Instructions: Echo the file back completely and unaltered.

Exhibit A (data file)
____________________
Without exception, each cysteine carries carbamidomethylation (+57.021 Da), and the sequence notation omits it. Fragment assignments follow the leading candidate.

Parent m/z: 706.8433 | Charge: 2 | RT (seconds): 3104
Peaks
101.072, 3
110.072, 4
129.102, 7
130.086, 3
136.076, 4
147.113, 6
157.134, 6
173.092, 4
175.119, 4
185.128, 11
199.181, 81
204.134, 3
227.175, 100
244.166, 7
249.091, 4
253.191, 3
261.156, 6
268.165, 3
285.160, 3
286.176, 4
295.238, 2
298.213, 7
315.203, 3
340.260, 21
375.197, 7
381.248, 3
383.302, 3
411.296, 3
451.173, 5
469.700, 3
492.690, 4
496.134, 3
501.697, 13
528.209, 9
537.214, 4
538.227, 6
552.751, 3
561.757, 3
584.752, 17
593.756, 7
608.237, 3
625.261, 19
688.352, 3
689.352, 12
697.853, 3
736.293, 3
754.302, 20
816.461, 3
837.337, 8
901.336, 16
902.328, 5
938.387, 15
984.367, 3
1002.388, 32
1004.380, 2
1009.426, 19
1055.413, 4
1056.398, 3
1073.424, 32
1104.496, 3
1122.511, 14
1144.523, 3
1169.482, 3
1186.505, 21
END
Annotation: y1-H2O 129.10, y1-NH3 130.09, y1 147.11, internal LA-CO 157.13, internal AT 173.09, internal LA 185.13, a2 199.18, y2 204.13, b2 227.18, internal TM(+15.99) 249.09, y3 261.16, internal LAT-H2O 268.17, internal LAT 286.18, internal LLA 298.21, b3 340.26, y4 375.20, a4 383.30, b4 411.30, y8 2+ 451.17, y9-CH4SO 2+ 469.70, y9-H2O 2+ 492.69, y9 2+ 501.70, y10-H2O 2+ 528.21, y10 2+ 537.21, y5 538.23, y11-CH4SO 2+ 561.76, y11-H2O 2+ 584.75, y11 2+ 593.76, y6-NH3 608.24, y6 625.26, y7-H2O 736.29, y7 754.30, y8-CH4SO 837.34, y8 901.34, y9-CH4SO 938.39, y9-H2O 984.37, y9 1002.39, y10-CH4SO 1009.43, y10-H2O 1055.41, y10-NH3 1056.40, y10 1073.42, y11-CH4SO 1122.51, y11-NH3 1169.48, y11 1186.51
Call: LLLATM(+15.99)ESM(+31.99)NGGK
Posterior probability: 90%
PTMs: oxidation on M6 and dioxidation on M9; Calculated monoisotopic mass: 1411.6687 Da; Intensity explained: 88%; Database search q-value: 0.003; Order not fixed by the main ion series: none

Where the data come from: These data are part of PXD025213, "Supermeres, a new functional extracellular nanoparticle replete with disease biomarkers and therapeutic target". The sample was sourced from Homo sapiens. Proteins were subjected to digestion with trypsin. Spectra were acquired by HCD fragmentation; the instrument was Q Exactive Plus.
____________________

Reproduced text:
Without exception, each cysteine carries carbamidomethylation (+57.021 Da), and the sequence notation omits it. Fragment assignments follow the leading candidate.

Parent m/z: 706.8433 | Charge: 2 | RT (seconds): 3104
Peaks
101.072, 3
110.072, 4
129.102, 7
130.086, 3
136.076, 4
147.113, 6
157.134, 6
173.092, 4
175.119, 4
185.128, 11
199.181, 81
204.134, 3
227.175, 100
244.166, 7
249.091, 4
253.191, 3
261.156, 6
268.165, 3
285.160, 3
286.176, 4
295.238, 2
298.213, 7
315.203, 3
340.260, 21
375.197, 7
381.248, 3
383.302, 3
411.296, 3
451.173, 5
469.700, 3
492.690, 4
496.134, 3
501.697, 13
528.209, 9
537.214, 4
538.227, 6
552.751, 3
561.757, 3
584.752, 17
593.756, 7
608.237, 3
625.261, 19
688.352, 3
689.352, 12
697.853, 3
736.293, 3
754.302, 20
816.461, 3
837.337, 8
901.336, 16
902.328, 5
938.387, 15
984.367, 3
1002.388, 32
1004.380, 2
1009.426, 19
1055.413, 4
1056.398, 3
1073.424, 32
1104.496, 3
1122.511, 14
1144.523, 3
1169.482, 3
1186.505, 21
END
Annotation: y1-H2O 129.10, y1-NH3 130.09, y1 147.11, internal LA-CO 157.13, internal AT 173.09, internal LA 185.13, a2 199.18, y2 204.13, b2 227.18, internal TM(+15.99) 249.09, y3 261.16, internal LAT-H2O 268.17, internal LAT 286.18, internal LLA 298.21, b3 340.26, y4 375.20, a4 383.30, b4 411.30, y8 2+ 451.17, y9-CH4SO 2+ 469.70, y9-H2O 2+ 492.69, y9 2+ 501.70, y10-H2O 2+ 528.21, y10 2+ 537.21, y5 538.23, y11-CH4SO 2+ 561.76, y11-H2O 2+ 584.75, y11 2+ 593.76, y6-NH3 608.24, y6 625.26, y7-H2O 736.29, y7 754.30, y8-CH4SO 837.34, y8 901.34, y9-CH4SO 938.39, y9-H2O 984.37, y9 1002.39, y10-CH4SO 1009.43, y10-H2O 1055.41, y10-NH3 1056.40, y10 1073.42, y11-CH4SO 1122.51, y11-NH3 1169.48, y11 1186.51
Call: LLLATM(+15.99)ESM(+31.99)NGGK
Posterior probability: 90%
PTMs: oxidation on M6 and dioxidation on M9; Calculated monoisotopic mass: 1411.6687 Da; Intensity explained: 88%; Database search q-value: 0.003; Order not fixed by the main ion series: none

Where the data come from: These data are part of PXD025213, "Supermeres, a new functional extracellular nanoparticle replete with disease biomarkers and therapeutic target". The sample was sourced from Homo sapiens. Proteins were subjected to digestion with trypsin. Spectra were acquired by HCD fragmentation; the instrument was Q Exactive Plus.